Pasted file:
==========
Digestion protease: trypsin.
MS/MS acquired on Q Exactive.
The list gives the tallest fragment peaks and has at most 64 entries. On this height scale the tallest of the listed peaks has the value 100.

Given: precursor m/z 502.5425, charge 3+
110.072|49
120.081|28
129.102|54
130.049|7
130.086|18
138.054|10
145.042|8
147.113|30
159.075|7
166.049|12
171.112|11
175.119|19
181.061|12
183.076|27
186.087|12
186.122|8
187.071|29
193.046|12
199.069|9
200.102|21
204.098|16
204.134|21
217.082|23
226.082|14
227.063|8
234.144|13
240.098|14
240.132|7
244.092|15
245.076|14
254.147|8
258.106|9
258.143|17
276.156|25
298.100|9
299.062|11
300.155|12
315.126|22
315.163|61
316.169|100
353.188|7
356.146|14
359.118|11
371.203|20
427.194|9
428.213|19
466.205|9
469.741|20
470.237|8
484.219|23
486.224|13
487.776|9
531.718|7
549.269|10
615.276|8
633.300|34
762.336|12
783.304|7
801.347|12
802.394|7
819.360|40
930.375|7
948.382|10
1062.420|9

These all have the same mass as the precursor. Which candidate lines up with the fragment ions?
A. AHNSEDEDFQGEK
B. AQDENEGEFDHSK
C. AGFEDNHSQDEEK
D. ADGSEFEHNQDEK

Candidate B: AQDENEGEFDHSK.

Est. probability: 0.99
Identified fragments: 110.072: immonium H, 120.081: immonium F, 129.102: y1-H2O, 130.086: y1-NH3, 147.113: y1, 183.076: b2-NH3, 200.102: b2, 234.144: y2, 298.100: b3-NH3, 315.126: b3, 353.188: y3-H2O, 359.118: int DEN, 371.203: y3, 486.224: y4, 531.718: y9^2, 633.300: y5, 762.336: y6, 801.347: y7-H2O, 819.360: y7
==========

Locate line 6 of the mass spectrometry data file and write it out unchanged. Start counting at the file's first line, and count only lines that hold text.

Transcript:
120.081|28